Authors of section


Alan Ruggles

Executive Editor

Jörg Auer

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1. Indications

For smaller displaced fractures arthroscopic removal is recommended.
Larger displaced fragments can be removed using a combination of arthroscopy and arthrotomy. Arthroscopy is used to examine the joint and identify the fracture boundaries. Arthrotomy is then typically needed to remove these large fragments. It is important to note that attachments of the lateral and middle patellar ligaments to the parent bone should be intact and ideally identified before removal of large parasagittal fragments. Ultrasonographic examination can help determine whether these ligaments are intact.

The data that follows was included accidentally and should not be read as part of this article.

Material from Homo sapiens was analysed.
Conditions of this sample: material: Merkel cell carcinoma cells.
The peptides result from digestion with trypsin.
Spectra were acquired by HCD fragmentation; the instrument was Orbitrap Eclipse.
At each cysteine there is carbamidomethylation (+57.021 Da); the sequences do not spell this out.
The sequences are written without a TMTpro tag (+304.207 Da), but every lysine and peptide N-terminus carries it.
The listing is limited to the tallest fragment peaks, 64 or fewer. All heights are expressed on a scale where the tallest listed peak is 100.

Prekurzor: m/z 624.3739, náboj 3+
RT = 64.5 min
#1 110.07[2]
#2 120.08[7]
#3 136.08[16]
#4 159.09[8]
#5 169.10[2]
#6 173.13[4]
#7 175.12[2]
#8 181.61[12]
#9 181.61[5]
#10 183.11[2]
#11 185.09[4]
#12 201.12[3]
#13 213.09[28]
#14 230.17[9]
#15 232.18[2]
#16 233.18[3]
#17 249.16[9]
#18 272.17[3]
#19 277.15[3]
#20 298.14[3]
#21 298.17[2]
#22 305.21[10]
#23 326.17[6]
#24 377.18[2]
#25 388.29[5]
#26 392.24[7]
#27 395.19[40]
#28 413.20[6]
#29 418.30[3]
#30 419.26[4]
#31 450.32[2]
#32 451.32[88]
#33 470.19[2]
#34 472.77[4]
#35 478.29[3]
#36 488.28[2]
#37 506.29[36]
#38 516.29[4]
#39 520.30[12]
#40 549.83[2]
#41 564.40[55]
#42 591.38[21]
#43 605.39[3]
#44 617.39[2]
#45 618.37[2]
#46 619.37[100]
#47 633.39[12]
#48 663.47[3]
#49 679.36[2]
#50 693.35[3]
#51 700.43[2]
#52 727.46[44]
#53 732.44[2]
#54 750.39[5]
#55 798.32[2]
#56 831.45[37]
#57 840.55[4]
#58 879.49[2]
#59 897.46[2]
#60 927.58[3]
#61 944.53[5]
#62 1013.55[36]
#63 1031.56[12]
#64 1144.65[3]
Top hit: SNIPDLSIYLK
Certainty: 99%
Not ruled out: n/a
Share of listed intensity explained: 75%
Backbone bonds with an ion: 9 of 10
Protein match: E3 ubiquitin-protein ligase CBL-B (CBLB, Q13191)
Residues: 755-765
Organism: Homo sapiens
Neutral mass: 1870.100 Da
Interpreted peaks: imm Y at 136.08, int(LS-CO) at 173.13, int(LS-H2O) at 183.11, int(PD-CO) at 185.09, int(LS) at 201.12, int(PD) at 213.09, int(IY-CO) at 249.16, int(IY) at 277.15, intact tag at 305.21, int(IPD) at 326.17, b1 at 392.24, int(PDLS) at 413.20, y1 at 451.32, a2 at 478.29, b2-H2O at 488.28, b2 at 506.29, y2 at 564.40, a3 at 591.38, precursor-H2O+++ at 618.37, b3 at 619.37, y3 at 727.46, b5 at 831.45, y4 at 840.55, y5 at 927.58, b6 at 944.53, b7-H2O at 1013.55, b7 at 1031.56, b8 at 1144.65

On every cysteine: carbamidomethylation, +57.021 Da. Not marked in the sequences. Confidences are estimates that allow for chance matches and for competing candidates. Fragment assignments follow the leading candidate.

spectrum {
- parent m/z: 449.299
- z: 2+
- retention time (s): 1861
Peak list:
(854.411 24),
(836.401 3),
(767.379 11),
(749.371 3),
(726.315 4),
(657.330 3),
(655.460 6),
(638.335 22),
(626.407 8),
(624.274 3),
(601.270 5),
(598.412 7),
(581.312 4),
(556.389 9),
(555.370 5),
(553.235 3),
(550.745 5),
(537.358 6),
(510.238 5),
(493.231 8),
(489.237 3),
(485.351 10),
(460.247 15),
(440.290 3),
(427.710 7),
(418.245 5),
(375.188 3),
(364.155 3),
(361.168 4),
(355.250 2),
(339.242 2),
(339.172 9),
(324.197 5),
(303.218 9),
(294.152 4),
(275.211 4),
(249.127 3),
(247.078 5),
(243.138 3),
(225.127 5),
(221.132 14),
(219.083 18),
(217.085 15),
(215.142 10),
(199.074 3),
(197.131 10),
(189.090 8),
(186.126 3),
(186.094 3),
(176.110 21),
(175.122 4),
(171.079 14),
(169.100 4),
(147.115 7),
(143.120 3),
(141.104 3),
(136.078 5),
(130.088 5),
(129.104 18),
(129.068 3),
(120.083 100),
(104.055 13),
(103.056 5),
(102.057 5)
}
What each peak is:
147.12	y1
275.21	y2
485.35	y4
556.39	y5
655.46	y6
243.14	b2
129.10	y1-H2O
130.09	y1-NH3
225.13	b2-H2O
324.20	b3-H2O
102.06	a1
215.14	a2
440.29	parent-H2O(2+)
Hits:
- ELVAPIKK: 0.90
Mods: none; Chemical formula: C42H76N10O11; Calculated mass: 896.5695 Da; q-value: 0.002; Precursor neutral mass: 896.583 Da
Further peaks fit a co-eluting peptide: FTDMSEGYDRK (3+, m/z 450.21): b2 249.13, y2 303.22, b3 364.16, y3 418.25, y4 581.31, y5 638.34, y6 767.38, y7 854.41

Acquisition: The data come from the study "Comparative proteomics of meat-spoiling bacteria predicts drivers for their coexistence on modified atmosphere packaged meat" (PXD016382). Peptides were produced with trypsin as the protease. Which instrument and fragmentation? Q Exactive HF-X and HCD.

2. Preparation and approach

This procedure is performed with the patient placed in dorsal recumbency through an arthroscopic approach.


3. Surgical technique

Arthroscope placement

The arthroscope is placed in the cranial aspect of the femora-patellar joint.


Arthroscopic examination

Examination of the medial articular surface of the patella reveals the fragment.
The fragments are usually attached to the medial patellar fibrocartilage.


Instrument portal(s)

Appropriate instrument portal(s) are made in the femoropatellar joint.

Fragment removal

An arthroscopic scalpel is used to sharply dissect the soft tissues off the fragment. The fragment is removed using Ferris-Smith rongeurs.
Motorized equipment can be used to disrupt the soft-tissue attachments to these fragments.


The fragment bed is debrided as needed and the joint lavaged to remove debris.

4. Overview of rehabilitation

The horse is held in box stall rest for 4 weeks with hand-walking during weeks 3-4 followed by pasture turn out for 4-8 weeks.
After 12 weeks return to training is recommended if all clinical signs have resolved.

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